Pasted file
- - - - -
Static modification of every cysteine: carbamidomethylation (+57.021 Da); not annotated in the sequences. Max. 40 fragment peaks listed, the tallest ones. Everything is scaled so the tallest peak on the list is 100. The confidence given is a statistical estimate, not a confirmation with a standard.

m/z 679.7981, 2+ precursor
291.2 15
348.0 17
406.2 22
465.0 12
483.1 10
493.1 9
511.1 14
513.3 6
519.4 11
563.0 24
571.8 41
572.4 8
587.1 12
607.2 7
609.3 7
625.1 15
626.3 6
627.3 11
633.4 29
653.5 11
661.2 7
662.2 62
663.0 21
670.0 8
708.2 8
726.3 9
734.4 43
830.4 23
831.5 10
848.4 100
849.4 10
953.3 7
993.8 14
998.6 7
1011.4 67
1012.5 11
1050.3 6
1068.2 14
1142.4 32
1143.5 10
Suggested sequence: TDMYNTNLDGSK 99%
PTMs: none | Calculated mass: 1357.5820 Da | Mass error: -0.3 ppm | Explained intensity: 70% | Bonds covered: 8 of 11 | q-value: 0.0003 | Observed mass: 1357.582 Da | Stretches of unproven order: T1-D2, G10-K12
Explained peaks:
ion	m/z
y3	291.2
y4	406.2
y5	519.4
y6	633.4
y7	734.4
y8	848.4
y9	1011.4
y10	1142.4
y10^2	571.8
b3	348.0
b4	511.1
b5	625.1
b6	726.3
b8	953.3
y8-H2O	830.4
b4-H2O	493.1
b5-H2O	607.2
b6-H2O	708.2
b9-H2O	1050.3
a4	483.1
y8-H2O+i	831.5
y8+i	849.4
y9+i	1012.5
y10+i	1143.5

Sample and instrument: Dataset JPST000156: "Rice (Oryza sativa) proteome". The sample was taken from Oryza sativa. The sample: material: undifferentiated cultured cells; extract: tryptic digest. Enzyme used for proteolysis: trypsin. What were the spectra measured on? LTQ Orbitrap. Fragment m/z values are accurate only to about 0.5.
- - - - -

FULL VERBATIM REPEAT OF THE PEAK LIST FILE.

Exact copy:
Static modification of every cysteine: carbamidomethylation (+57.021 Da); not annotated in the sequences. Max. 40 fragment peaks listed, the tallest ones. Everything is scaled so the tallest peak on the list is 100. The confidence given is a statistical estimate, not a confirmation with a standard.

m/z 679.7981, 2+ precursor
291.2 15
348.0 17
406.2 22
465.0 12
483.1 10
493.1 9
511.1 14
513.3 6
519.4 11
563.0 24
571.8 41
572.4 8
587.1 12
607.2 7
609.3 7
625.1 15
626.3 6
627.3 11
633.4 29
653.5 11
661.2 7
662.2 62
663.0 21
670.0 8
708.2 8
726.3 9
734.4 43
830.4 23
831.5 10
848.4 100
849.4 10
953.3 7
993.8 14
998.6 7
1011.4 67
1012.5 11
1050.3 6
1068.2 14
1142.4 32
1143.5 10
Suggested sequence: TDMYNTNLDGSK 99%
PTMs: none | Calculated mass: 1357.5820 Da | Mass error: -0.3 ppm | Explained intensity: 70% | Bonds covered: 8 of 11 | q-value: 0.0003 | Observed mass: 1357.582 Da | Stretches of unproven order: T1-D2, G10-K12
Explained peaks:
ion	m/z
y3	291.2
y4	406.2
y5	519.4
y6	633.4
y7	734.4
y8	848.4
y9	1011.4
y10	1142.4
y10^2	571.8
b3	348.0
b4	511.1
b5	625.1
b6	726.3
b8	953.3
y8-H2O	830.4
b4-H2O	493.1
b5-H2O	607.2
b6-H2O	708.2
b9-H2O	1050.3
a4	483.1
y8-H2O+i	831.5
y8+i	849.4
y9+i	1012.5
y10+i	1143.5

Sample and instrument: Dataset JPST000156: "Rice (Oryza sativa) proteome". The sample was taken from Oryza sativa. The sample: material: undifferentiated cultured cells; extract: tryptic digest. Enzyme used for proteolysis: trypsin. What were the spectra measured on? LTQ Orbitrap. Fragment m/z values are accurate only to about 0.5.